The United States is set to become the new epicentre of the coronavirus pandemic because of “very large acceleration in infections”, the World Health Organisation said on Tuesday.
The virus has infected more than 54,000 people in the US, leaving more governors to join states ordering Americans to stay at home.
Reuters reported that over the past 24 hours, 85 per cent of new cases worldwide were from Europe and the United States. The WHO spokesperson, Margaret Harris, said 40 per cent were from the US.
“We are now seeing a very large acceleration in cases in the U.S. So it does have that potential. We cannot say that is the case yet but it does have that potential,” she said.
She raised concerns about growing case numbers in countries with weak health systems and high HIV prevalence.
“They (the United States) have a very large outbreak and an outbreak that is increasing in intensity,” Ms Harris added.
She identified some positive signs such as more comprehensive testing, and further efforts to isolate the sick and trace their immediate contacts exposed to the virus.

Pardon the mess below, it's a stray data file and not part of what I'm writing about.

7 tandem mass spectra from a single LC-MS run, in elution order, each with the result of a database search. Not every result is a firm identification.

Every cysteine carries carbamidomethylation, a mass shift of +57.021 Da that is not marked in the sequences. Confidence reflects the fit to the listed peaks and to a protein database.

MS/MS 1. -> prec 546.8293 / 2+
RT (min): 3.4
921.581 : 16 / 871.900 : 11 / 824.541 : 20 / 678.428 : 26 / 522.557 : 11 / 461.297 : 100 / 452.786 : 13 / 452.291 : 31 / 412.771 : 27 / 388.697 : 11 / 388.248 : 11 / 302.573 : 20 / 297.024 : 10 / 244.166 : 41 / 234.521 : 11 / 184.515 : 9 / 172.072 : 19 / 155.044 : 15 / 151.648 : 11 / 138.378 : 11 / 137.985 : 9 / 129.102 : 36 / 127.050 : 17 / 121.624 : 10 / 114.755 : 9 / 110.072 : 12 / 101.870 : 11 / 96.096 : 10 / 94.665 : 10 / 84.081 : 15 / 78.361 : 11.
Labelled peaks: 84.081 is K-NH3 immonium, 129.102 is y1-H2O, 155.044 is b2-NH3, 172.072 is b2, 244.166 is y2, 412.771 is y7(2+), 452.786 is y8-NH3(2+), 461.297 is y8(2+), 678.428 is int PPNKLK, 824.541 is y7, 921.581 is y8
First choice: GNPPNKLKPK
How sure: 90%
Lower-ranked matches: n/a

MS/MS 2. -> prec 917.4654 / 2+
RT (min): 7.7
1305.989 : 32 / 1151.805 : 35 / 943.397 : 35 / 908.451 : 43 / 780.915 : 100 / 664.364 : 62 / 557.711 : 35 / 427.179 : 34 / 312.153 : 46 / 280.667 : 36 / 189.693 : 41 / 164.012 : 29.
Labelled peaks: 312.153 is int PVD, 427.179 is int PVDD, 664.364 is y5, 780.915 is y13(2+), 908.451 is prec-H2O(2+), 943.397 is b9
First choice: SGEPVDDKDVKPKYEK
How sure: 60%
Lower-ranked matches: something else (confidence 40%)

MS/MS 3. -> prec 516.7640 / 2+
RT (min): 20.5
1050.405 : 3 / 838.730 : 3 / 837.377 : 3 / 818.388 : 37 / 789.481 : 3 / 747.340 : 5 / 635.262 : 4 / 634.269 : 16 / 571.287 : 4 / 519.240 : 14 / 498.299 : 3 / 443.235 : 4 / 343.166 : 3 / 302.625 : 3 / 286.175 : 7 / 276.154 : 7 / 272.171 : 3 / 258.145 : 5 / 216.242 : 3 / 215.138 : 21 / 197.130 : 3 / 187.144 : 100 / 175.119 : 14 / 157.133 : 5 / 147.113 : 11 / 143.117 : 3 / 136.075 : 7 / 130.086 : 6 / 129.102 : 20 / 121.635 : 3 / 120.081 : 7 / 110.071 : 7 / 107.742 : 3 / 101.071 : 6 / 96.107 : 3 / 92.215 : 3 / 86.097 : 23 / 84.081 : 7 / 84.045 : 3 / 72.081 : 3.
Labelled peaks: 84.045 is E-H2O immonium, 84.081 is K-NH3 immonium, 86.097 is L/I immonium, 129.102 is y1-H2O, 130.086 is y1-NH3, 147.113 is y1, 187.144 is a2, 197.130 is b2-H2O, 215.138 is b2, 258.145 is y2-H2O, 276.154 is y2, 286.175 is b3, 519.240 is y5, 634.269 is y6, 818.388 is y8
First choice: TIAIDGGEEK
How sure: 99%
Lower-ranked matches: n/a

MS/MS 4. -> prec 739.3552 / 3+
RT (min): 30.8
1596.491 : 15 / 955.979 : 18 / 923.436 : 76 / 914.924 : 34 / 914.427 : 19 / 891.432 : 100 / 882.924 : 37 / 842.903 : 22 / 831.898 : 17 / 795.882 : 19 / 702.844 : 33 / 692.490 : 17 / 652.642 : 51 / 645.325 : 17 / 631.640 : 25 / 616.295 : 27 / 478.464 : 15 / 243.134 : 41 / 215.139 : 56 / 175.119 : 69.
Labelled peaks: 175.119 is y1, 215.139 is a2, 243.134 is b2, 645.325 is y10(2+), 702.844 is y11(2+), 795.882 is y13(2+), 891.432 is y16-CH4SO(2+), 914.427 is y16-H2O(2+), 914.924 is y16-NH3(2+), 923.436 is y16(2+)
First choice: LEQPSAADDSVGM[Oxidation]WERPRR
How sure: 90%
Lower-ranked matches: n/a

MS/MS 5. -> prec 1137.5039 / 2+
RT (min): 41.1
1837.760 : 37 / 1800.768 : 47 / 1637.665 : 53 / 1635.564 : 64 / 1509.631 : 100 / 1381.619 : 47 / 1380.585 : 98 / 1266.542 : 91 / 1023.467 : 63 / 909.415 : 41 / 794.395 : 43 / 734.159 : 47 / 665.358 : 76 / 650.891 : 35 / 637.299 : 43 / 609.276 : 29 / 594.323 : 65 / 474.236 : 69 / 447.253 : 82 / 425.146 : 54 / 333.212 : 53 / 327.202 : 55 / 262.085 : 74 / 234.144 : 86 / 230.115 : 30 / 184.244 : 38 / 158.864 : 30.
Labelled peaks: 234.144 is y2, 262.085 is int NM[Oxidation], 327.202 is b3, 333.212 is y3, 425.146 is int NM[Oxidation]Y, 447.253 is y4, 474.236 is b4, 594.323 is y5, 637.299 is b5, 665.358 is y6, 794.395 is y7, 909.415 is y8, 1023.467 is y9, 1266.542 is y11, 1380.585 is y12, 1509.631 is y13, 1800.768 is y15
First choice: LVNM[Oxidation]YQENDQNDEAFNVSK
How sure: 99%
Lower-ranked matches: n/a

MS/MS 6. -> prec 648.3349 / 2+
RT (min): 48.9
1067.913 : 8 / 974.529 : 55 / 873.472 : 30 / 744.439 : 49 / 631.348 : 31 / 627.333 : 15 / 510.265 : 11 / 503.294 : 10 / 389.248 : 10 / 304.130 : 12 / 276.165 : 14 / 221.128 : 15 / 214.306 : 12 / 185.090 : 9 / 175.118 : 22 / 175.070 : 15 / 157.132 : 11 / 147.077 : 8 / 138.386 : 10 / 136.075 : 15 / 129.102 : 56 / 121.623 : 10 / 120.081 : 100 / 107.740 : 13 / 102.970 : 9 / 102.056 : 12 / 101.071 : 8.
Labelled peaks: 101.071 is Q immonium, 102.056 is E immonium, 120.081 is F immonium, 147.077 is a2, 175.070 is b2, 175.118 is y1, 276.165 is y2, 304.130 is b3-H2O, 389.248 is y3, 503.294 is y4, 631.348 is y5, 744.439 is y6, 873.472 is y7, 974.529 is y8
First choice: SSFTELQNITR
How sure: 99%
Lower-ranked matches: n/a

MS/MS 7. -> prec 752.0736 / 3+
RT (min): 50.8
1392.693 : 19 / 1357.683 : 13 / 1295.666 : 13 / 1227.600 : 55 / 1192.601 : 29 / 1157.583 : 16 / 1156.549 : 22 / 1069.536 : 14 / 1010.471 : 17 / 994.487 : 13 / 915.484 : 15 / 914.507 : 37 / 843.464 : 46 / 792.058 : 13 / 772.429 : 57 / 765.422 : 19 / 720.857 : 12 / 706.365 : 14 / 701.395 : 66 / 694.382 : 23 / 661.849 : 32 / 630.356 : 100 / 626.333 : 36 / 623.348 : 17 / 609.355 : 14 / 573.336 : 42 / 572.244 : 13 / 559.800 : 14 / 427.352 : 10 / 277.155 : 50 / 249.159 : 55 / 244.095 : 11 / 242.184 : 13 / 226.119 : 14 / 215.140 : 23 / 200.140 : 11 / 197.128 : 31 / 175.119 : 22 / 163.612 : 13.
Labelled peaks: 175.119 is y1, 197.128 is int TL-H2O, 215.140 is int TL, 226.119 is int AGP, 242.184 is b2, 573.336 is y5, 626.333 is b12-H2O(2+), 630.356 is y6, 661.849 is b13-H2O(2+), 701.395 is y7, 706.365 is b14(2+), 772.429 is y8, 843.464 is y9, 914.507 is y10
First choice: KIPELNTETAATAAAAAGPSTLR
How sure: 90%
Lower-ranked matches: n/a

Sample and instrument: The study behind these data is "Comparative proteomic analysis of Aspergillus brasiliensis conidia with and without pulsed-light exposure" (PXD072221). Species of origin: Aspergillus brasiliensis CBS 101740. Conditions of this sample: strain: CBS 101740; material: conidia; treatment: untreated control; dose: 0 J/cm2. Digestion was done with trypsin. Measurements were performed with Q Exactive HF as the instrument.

She also referred to “extremely heartwarming” stories of how Americans were helping each other during the crisis.
Overall, the global outbreak was accelerating very rapidly and she expected large increases in case numbers and deaths from the 334,981 cases and 14,652 deaths currently reported to WHO.
WHO’s dashboard on its website, which tends to log countries’ individual tallies, showed that Monday had by far the biggest daily rise in infections since the outbreak began in December, with more than 40,000 new cases.
Ms Harris said new records were to be expected each day until new confinement measures begin to take effect.
Up until now, Europe has been the centre of transmission with Italy the most badly-hit country with the world’s highest number of deaths, although fatalities have begun slowing there.
“There is a glimmer of hope there. We’ve seen in the last two days fewer new cases and deaths in Italy but it’s very, very early days yet.”
South Africa’s confirmed number of coronavirus cases rose to 554 on Tuesday ahead of a nationwide lockdown planned for 21 days from midnight on Thursday.
“South Africa is doing what needed, doing the testing and following the contacts,” she said.